Four oil marketers on the spot over erratic supplies

Andrew Kamau

Petroleum ministry Principal Secretary Andrew Kamau during a media briefing on April 14. He has directed four oil marketers to sell the excess export stock they are holding in the local market. 

Photo credit: Diana Ngila | Nation Media Group

What you need to know:

  • Western Kenya faces shortages due to large number of independent retailers.
  • State directs the firms to sell excess export stocks locally or face the consequences.

Four oil marketing companies (OMCs) are on the spot for holding large volumes of excess stocks of petroleum for the export market, despite erratic supplies in some parts of the domestic market.

An audit by the Petroleum ministry revealed that OMCs were holding 34 million litres of the excess transit volumes within the Kenya Pipeline Company (KPC) system as of Tuesday at 11am even as consumers in parts of the country, especially western Kenya and the North Rift, reported unreliable supply.

“This is completely unacceptable,” Petroleum Principal Secretary Andrew Kamau said in a protest letter to the marketers following the audit. He ordered the OMCs holding excess stocks of export products to re-route a total of 31.9 million litres to the local market.

The audit showed that Asharami, as of Tuesday, held the largest volume of excess export stocks with the state directing the company to sell up to 13.19 million litres of its consignment locally.

Total Kenya was also found with sizeable volumes of excess stocks of petroleum for export and directed to sell some 2.4 million litres in the domestic market.

Other firms that were found with large volumes of the excess export product were Lake Oil and Fossil Fuels, which were ordered to redirect two million and 1.53 million litres, respectively, to the domestic market.

“This is, therefore, to ask you to redirect your respective volumes to the local market by close of business today (Tuesday) failure to which we shall take action ... for sellers any product declared as local in excess of the transit volume of 40 per cent shall not be allowed to participate as a seller in the upcoming tenders. Furthermore, the equivalent of their respective ullage shall be reallocated to those selling to the local market,” Mr Kamau told the marketers.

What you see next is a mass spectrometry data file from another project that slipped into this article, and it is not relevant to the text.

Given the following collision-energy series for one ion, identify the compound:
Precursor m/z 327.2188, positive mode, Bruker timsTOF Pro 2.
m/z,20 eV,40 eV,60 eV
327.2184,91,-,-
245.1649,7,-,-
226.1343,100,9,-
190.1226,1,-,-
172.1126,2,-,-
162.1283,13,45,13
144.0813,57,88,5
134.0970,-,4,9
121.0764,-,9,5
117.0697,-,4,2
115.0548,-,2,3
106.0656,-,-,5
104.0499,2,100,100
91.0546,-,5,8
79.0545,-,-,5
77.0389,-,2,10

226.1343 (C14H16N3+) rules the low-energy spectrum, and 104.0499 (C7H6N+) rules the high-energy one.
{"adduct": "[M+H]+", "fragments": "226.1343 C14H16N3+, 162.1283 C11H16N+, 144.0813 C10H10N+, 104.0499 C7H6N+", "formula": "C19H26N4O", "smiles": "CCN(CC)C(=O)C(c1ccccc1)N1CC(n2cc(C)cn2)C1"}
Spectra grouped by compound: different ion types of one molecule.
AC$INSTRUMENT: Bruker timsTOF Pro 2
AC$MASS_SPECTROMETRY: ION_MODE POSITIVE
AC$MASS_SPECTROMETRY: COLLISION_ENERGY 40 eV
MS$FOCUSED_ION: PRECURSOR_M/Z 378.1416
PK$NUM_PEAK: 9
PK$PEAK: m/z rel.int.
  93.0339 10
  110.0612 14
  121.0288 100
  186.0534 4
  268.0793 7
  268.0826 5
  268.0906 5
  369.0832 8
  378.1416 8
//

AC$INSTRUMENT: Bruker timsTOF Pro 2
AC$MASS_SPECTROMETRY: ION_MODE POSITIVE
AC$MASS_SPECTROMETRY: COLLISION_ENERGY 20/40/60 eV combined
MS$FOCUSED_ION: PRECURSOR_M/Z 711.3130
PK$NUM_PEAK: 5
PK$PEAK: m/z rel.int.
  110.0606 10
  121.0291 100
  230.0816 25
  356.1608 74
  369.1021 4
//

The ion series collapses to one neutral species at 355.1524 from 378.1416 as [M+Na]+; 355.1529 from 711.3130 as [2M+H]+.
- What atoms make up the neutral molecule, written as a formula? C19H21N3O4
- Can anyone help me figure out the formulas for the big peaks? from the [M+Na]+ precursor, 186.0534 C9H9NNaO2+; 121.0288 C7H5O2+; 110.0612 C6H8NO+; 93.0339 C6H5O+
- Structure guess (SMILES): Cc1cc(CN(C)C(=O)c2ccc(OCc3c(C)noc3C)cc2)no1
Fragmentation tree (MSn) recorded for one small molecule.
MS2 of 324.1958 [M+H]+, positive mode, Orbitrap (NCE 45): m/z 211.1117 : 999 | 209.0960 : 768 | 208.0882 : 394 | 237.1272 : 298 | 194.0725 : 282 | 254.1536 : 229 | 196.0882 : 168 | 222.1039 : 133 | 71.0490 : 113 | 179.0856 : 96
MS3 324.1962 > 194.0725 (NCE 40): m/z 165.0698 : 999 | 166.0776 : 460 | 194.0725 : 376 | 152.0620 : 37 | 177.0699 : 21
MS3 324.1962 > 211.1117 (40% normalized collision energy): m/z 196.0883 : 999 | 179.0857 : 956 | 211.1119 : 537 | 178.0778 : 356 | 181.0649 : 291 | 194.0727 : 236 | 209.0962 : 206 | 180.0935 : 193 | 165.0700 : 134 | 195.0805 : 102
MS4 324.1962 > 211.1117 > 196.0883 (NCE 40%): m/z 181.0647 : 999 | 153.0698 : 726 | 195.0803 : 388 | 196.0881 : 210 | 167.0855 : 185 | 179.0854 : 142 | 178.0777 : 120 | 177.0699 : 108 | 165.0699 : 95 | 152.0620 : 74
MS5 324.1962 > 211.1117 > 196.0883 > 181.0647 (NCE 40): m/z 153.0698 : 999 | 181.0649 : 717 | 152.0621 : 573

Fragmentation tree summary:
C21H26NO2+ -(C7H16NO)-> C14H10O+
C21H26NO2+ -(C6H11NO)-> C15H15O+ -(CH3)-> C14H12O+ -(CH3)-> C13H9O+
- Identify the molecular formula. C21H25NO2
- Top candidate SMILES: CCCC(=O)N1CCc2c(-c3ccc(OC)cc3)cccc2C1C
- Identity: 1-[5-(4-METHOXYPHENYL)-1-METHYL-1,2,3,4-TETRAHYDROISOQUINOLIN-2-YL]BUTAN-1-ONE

The revelations turn the spotlight on the executives of the four firms barely two weeks after their counterpart, Jean-Christian Bergerone of Rubis Energy was reprimanded by the state over claims of abetting a fuel crisis through hoarding and higher exports.

Asharami is headed by Debola Adesanya, Total Kenya by Eric Fanchini, Fossil Fuels by Aman Kurji and Lake Oil by Nagib Hussein.

The audit revealed that other OMCs also held sizeable volumes of excess stocks for export. They include Starbex International with 708,000 litres, City Oil (K) Petroleum (890,000), Torch Energy (752,000) and Galana Oil Kenya (694,000).

“For buyers, their excess volume declared at transit will be reallocated in the next ullage allocation and their subsistent cargo firmed up will be reallocated accordingly. You have been granted a window of up to 6pm this evening. Please expedite,” Mr Kamau further said in his letter copied to Energy Cabinet Secretary Monica Juma, Energy and Petroleum Regulatory Authority (Epra) and KPC.

The Petroleum Outlets Association of Kenya (POAK), an industry lobby for dozens of independent oil dealers, on Monday claimed that some large OMCs had stopped selling to them and accused Epra of failing to enforce the law.

Market inquiries by the Nation early this week revealed that large oil marketers – hit by the high importation costs due to soaring global prices of the commodity – have elected to focus on their own franchised outlets, dealing a blow to independent oil marketers.

The large oil marketers have cut their stock purchases through the Open Tender System (OTS) amid liquidity challenges. This means the multinationals are now only prioritising supply to their franchised outlets as opposed to the independent dealers.

“Although the authority (Epra) is supposed to issue a maximum wholesale price as well to protect small retailers, this has not been happening (which) has left us exposed to exploitation,” POAK said in a statement on Monday. “At times, many of us have had to buy at pump prices to bring you fuel.” 

Epra is required by the Petroleum Act of 2019 to set both maximum wholesale and retail prices to ensure price stability in the oil market.

The tug of war between the small and large OMCs has left several outlets, especially in western parts of the country, without sufficient stocks.

The region is hit hard by shortages because the market is dominated by small dealers. The large multinationals deserted the area decades ago, hit by the dumping of the export products meant for Uganda and the Great Lakes region.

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